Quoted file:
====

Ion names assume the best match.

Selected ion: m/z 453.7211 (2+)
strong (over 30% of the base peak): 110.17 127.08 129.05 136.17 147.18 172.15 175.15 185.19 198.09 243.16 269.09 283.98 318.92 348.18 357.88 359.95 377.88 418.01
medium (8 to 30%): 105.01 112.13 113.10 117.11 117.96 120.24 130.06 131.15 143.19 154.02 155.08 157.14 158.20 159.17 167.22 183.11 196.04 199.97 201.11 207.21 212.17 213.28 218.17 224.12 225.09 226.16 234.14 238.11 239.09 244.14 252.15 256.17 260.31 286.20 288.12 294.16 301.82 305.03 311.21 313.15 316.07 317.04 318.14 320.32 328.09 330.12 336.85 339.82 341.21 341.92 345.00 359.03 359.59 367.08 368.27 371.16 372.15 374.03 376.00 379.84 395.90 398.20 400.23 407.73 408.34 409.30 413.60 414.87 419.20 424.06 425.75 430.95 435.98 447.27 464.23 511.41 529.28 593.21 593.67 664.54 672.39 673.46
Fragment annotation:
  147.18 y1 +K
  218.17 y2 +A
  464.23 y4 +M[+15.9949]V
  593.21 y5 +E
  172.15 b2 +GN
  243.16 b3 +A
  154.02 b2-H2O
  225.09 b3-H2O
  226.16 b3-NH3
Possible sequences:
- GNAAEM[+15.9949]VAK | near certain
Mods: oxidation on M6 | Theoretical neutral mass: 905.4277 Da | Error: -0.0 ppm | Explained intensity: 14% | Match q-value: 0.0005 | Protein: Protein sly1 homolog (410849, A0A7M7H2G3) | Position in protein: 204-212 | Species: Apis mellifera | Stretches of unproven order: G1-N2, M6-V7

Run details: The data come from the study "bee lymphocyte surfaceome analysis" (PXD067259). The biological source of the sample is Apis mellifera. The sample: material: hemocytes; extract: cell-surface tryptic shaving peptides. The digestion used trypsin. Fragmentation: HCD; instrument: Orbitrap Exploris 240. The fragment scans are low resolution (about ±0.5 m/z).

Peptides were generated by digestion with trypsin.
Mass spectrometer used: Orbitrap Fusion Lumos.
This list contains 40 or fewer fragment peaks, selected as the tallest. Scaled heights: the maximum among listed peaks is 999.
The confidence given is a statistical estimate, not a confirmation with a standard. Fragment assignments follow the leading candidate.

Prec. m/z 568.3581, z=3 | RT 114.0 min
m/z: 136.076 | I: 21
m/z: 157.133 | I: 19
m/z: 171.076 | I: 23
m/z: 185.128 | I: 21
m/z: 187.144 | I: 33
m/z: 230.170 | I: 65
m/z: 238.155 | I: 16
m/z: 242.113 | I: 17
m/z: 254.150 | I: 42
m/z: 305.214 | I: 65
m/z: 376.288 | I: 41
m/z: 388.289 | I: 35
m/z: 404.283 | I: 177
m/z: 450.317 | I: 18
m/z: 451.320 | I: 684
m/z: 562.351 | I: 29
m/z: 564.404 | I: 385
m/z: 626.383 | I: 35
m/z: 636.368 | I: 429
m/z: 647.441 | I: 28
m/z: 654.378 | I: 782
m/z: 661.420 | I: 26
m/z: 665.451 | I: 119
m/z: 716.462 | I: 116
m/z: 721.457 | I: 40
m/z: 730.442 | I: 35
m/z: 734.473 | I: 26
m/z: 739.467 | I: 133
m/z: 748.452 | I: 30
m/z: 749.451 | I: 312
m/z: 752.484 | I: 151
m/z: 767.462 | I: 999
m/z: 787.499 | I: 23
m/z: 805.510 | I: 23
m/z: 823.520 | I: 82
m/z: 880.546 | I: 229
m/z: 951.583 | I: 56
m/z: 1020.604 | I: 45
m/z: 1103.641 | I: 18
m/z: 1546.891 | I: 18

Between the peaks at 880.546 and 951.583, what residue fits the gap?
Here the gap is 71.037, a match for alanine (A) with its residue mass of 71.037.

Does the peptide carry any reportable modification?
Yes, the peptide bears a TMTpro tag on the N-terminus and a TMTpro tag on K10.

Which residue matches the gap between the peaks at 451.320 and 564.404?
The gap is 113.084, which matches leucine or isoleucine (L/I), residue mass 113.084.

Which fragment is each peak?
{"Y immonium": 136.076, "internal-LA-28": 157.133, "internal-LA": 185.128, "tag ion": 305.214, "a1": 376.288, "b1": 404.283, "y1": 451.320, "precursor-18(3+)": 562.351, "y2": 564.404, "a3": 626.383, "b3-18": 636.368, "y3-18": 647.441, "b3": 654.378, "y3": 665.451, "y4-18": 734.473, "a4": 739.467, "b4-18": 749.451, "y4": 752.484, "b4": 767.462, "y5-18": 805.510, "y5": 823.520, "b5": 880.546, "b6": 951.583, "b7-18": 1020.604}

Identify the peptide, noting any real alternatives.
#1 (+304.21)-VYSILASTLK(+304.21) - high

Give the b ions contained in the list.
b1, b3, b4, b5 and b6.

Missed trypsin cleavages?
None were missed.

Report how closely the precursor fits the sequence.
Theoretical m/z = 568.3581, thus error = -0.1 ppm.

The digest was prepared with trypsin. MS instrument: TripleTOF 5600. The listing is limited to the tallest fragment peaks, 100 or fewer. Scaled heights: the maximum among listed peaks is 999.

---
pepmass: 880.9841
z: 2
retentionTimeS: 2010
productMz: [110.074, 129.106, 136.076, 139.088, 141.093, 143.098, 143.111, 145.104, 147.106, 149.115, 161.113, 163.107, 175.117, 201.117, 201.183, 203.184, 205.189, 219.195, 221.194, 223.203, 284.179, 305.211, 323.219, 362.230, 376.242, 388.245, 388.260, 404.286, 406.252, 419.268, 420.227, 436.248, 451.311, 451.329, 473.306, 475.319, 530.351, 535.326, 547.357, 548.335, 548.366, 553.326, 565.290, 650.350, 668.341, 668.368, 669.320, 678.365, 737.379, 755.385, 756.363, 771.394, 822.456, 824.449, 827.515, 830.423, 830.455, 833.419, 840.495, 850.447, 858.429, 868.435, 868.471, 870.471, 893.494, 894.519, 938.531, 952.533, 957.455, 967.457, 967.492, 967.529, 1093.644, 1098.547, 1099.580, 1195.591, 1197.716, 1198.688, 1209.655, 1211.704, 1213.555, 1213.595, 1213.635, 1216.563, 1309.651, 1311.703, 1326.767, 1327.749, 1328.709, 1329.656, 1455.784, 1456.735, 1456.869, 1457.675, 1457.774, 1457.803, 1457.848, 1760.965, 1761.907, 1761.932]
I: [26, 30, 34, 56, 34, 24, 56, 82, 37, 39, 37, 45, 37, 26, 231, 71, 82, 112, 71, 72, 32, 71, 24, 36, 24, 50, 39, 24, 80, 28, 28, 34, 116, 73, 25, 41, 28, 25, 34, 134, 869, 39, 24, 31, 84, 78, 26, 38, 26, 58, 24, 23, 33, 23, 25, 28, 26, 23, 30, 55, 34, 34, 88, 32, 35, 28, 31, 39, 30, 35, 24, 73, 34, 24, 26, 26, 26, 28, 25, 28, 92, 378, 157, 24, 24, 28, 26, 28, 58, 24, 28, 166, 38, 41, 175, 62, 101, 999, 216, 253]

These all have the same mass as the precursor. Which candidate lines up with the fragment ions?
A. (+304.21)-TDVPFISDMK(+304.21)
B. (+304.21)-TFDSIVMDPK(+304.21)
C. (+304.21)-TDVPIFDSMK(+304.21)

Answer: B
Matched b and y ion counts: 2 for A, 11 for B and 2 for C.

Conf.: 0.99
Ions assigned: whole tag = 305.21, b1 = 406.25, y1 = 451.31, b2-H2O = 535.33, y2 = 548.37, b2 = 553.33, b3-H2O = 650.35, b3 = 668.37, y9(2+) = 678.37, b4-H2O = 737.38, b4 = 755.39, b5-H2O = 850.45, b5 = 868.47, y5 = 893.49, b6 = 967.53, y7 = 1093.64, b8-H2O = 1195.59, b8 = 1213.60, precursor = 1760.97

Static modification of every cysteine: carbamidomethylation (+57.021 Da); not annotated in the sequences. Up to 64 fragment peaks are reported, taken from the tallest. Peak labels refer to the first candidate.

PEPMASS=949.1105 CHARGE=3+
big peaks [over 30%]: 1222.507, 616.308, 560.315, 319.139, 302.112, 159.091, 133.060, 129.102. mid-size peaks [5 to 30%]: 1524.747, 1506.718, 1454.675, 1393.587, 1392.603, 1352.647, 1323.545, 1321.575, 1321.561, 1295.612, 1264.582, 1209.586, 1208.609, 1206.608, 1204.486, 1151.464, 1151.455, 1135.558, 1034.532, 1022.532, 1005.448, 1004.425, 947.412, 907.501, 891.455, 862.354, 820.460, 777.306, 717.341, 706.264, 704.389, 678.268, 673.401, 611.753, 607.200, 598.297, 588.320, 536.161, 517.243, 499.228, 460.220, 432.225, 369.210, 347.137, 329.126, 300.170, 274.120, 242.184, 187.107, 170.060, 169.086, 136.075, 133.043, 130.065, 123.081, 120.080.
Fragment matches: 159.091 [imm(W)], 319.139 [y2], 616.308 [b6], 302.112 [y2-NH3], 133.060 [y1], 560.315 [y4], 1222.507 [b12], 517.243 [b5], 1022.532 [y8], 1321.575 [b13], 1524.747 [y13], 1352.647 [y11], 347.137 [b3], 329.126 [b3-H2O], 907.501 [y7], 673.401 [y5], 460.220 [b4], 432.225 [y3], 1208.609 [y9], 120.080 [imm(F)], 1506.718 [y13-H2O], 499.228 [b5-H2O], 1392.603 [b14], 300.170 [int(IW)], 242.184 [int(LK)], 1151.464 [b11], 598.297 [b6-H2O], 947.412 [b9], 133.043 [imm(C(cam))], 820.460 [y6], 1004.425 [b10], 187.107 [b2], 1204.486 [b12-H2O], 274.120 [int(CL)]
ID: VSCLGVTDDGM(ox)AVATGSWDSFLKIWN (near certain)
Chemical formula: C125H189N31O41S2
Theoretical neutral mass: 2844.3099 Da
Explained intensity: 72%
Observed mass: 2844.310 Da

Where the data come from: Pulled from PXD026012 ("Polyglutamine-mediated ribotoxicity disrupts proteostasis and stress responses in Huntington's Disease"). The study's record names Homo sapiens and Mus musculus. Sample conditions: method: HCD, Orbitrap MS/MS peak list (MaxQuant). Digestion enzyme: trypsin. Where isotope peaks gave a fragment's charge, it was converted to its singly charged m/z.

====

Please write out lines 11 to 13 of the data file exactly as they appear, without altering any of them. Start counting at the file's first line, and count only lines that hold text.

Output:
  243.16 b3 +A
  154.02 b2-H2O
  225.09 b3-H2O